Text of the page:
Phoenix, ASU's Thunderbird School Want To Make Phoenix A More Global City
MARK BRODIE: After the new year, Phoenix and the Thunderbird School of Global Management at ASU will be launching a new program called Phoenix Global Rising. The aim is to coordinate different entities across the city to make Phoenix a more global city. Among the specific goals are to foster international trade and development, reach U.N. sustainable development goals, and to strengthen the global entrepreneurial ecosystem. Joining me to talk more about this is Sanjeev Khagram, director-general and dean of the Thunderbird School of Global Management at ASU. And Sanjeev, what exactly is Phoenix Global Rising and what is its ultimate vision?
SANJEEV KHAGRAM: It's a simple, straightforward answer, Mark. Phoenix should be and can be a truly global city in every sense of that term. Which means being deeply connected to the international arena in terms of trade, in terms of financial flows, in terms of people coming and going, an international airport that really has flights all over the world — a true global city.
BRODIE: So what are the areas in that, in which Phoenix is so far doing OK or doing well? And what are some of the areas where the city might need to improve?
KHAGRAM: Well, we've come a long way in the last 15, 20 years, as you know. Obviously, just as — take the last thing — Sky Harbor Airport, we're starting to get more and more international flights. Obviously, the pandemic has made that a little bit more difficult, but we're going to get over it — out of that. I'm very optimistic about that. Number two, international trade with our major partners, Mexico, Canada, of course, has grown, but we're starting to diversify to certainly to Asia and even to some, interestingly, Eastern European countries. Number three, of course, the city is incredibly diverse, internationally diverse. Immigration continues to grow and more and more people come to Phoenix from all over the world because of the opportunity for jobs and a high quality life. So all of these combined make us ready and on them poised. And let me just add two other critical things: One is that we've increasingly become a technology hub and this is the fourth industrial revolution and technology and the pandemic has only accelerated this, and we have incredible institutions of higher education.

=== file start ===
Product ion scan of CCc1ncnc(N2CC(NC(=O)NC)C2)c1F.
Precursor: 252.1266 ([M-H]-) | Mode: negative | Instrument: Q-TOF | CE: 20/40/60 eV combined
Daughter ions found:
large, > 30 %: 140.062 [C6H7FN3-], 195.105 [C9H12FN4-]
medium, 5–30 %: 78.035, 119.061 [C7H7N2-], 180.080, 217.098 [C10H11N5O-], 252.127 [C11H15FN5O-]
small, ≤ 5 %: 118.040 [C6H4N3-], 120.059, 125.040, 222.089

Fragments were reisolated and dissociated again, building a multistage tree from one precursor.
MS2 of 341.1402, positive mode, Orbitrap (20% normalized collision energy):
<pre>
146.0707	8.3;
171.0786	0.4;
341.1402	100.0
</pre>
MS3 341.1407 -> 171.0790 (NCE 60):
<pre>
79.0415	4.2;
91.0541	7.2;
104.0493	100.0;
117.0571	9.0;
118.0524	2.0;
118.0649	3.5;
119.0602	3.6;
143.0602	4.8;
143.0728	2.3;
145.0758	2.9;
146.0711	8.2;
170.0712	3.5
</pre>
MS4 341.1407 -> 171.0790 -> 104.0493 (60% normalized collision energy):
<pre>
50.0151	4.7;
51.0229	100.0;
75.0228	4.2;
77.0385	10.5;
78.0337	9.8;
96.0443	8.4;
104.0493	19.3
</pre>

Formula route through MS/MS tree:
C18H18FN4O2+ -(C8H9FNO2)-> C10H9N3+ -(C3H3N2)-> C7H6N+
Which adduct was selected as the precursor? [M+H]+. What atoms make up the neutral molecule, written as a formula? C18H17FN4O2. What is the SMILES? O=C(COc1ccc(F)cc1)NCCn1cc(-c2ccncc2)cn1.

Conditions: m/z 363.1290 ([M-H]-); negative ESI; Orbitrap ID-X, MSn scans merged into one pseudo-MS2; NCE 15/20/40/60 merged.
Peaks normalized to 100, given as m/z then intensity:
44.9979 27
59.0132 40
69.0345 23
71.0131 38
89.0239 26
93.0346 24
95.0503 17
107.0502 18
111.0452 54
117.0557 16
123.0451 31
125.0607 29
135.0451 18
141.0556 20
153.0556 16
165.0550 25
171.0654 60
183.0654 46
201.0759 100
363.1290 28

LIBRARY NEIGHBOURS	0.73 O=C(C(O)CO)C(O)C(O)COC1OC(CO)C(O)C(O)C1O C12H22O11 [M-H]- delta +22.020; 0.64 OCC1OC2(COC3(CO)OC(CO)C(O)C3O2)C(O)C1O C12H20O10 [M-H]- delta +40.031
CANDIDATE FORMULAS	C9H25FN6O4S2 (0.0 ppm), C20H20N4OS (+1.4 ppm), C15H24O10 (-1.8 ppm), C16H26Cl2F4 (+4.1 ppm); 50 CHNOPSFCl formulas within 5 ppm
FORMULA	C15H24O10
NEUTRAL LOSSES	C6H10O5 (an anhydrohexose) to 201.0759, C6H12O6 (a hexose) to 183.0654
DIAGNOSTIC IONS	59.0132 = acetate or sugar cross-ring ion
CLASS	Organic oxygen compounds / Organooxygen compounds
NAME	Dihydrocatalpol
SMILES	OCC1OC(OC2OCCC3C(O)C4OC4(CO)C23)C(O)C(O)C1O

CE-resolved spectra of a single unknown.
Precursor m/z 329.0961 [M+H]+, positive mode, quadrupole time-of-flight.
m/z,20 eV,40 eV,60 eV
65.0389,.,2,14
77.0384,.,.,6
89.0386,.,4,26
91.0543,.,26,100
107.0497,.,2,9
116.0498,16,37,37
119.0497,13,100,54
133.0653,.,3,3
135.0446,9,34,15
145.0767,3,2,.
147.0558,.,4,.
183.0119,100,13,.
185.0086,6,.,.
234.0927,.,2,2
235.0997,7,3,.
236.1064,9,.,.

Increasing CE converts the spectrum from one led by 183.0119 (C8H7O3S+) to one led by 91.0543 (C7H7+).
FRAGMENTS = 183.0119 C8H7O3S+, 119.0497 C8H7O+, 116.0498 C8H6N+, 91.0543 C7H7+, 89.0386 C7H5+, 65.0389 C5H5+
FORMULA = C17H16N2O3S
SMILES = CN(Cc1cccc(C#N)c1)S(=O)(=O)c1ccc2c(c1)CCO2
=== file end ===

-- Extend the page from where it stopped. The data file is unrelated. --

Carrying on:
BRODIE: So let me ask you about the first thing you mentioned, Sky Harbor Airport. And there are certainly a number of international flights between Phoenix and other cities around the globe. Are there enough and are they to the right kinds of places for Phoenix to achieve these goals?
KHAGRAM: No, they're not enough, and we need to diversify. We need to get a direct flight to China. We need to get a direct flight to Japan. We need to get direct flight to India. We need to get more direct flights to Europe and so forth — Latin America. But again, the growth of the city, fifth largest city in the United States, the fastest growing city in the United States — Maricopa [County], very much equally so in terms of growth, both in terms of population, but economically. So I'm quite confident that we're going to have those airline flights. And they're a single, very predictive indicator of globality, so to speak, being global.
BRODIE: I'm curious about the timing of this. You referenced the pandemic, and I'm wondering why do this now as opposed to maybe waiting until we've really rounded the corner of the pandemic or we're more fully out of it?